Another cost-saving idea from him: The police should stop arresting perpetrators of what he regards as victimless crimes, such as prostitution, drugs and gambling, especially when, he claims, such people are rarely prosecuted.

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Anderson is also against tax increment financing, a program that has local government helping to fund private projects that are then supposedly paid off from the projected (sometimes imaginary) increases in property taxes in future years. If there’s a real financial rationale for a project, it will likely be built without TIF help, he says.

Edmund Bruyere has degrees in psychology, criminal justice and special education. Many of his ideas echo those of mainstream candidates (closing the gap between rich and poor, for example) but he offers a few I hadn’t seen.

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For example, he suggests that the city run a mentorship program that pairs its workers with city kids. The idea needs much more fleshing out, but it might inspire some kids to occupations as public servants.

He also wants the school curricula to include material on financial literacy. (Having served as finance editor at Consumer Reports, I say “amen” to that. I can’t tell you how many educated folks I’ve encountered over the years, people with degrees in advanced engineering and physics and even business who had no clue about the workings of their credit card or mortgage.)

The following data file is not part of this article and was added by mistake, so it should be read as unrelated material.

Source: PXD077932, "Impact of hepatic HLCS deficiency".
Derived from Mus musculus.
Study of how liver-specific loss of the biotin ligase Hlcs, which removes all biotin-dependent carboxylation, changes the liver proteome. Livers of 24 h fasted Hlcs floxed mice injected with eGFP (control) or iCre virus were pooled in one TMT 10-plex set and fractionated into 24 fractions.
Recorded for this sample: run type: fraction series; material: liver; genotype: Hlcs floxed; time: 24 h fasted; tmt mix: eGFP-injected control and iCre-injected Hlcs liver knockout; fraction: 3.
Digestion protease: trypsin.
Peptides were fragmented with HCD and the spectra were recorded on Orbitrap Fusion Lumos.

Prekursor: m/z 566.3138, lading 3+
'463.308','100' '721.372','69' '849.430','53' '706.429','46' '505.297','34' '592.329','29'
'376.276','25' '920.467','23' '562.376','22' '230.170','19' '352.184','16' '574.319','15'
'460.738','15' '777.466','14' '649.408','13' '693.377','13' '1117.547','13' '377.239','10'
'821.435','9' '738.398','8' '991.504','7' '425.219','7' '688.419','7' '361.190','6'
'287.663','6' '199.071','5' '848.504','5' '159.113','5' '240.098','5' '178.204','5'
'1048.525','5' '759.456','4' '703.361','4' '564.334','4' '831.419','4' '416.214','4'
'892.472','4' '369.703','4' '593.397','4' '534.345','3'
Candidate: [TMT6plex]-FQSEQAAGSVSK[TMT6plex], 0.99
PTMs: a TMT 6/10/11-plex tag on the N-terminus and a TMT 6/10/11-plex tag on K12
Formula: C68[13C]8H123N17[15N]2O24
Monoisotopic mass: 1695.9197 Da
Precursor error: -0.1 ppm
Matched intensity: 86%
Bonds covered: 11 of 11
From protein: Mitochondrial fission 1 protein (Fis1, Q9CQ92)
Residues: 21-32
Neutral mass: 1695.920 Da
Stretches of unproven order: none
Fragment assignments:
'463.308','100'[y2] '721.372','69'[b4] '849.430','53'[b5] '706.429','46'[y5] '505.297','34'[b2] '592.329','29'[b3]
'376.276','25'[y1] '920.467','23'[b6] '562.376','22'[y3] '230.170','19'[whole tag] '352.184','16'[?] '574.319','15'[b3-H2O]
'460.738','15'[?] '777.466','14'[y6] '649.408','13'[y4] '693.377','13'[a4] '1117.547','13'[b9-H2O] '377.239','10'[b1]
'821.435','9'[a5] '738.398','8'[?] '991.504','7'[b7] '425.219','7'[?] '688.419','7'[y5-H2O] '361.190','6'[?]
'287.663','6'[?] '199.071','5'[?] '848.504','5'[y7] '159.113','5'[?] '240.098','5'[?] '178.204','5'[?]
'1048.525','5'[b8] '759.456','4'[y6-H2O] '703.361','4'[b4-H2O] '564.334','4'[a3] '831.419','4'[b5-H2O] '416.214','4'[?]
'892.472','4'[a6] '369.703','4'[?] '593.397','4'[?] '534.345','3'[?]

Lastly, he argues that people should receive refunds for parking tickets they receive in poorly marked areas where the rules are unclear.

Kurtis W. Hanna has no website, but you can find material about him on Facebook, or Google his YouTube videos. He says he belongs to the Pirate Party, which, by the way, is no joke in Germany where it gained traction among free-wheeling tech-heads to combat the government’s campaign to block child porn websites. (They’re against any political censorship of the web.) Before you scoff, you should know that the party won real seats in regional elections. Hanna’s true cause, however, is legalizing marijuana. Hanna may be what Anthony Weiner would call “an imperfect messenger,” but given what happened in Washington and Colorado, legalization does seem to be an idea that we’ll be hearing more about this year. Probably from the state Legislature.

Bill Kahn has degrees in anthropology and environmental studies that amounted to what he describes as a kind of planning degree from the University of California at Santa Barbara. “I can draft the various planning documents necessary for local to federal government, stuff that bores most to tears, even me,” he writes.